A new study by IBM Corp. of midsize organizations in 17 countries reveals that companies have not been deterred from their plans for strategic IT initiatives, which range from information management a...
July 1, 2009
A new study by IBM Corp. of midsize organizations in 17 countries reveals that companies have not been deterred from their plans for strategic IT initiatives, which range from information management and security management to social media and cloud computing — despite a clear recognition of the need to cut costs in a difficult economy.
Conducted in April-May, “Inside the Midmarket: A 2009 Perspective” study reveals five key trends:
1. The highest-priority technology solution, chosen by 75% of respondents, is Information Management
2. The most pressing business challenges include increasing efficiency and productivity (80%), improving customer care (74%) and better use of information (72%)
3. The impact of the economy on IT budgets has caused 53% to actually increase or re-prioritize their spending, with 37% reporting a decrease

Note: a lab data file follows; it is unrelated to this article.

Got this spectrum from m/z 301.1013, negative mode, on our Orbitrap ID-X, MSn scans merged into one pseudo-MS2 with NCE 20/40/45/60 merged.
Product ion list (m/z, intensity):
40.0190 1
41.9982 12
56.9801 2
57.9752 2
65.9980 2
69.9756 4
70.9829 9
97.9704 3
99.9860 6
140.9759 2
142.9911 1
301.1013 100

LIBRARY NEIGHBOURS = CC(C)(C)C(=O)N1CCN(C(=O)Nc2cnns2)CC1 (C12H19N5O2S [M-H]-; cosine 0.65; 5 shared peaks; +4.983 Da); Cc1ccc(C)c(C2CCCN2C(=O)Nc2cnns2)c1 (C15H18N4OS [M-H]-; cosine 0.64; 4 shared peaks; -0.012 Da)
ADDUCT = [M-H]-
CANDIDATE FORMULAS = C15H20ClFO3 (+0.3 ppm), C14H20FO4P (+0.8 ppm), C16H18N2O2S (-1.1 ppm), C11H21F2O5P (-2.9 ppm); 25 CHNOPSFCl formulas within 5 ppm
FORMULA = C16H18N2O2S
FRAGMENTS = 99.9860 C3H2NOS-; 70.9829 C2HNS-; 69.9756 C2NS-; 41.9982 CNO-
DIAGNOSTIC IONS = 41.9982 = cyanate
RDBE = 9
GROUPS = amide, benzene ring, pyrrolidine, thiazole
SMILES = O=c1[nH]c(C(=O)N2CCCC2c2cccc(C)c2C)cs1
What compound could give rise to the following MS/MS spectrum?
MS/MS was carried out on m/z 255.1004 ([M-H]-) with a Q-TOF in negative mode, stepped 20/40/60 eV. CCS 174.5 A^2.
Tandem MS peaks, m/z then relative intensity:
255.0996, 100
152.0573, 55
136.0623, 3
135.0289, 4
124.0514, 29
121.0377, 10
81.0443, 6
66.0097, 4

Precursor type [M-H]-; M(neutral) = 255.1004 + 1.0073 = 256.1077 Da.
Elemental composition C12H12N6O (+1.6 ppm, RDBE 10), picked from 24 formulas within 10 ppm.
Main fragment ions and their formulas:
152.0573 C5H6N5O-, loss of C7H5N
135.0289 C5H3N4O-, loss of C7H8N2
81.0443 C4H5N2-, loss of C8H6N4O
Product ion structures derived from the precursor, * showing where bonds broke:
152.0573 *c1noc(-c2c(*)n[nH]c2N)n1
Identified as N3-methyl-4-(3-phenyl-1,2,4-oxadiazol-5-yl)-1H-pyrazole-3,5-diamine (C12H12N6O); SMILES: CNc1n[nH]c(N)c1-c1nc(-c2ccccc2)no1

4. Despite the economy, more than two-thirds of those surveyed are planning or cur- rently implementing their top IT priorities
5. A majority of firms view their primary IT provider as a technology advisor or IT and business consultant, with 25% seeing the relationship as purely transactional
Information management was ranked as the most critical IT priority for improving business performance by the largest majority of participants. At a time when digital information is growing every day at a rate eight times the volume housed in all U. S. libraries, organizations need smarter ways to cope with today’s increasing information overload by turning this data into real intelligence.
“In spite of tough economic conditions and concerns about lack of implementation skills, they are continuing to invest and plan against their key IT projects to support their business goals,” said Marc Dupaquier, general manager, IBM Global Midmarket. “This study clearly shows that midsize companies, which we believe will be the engines that lead us back to economic growth, are being cautiously optimistic and proactive.”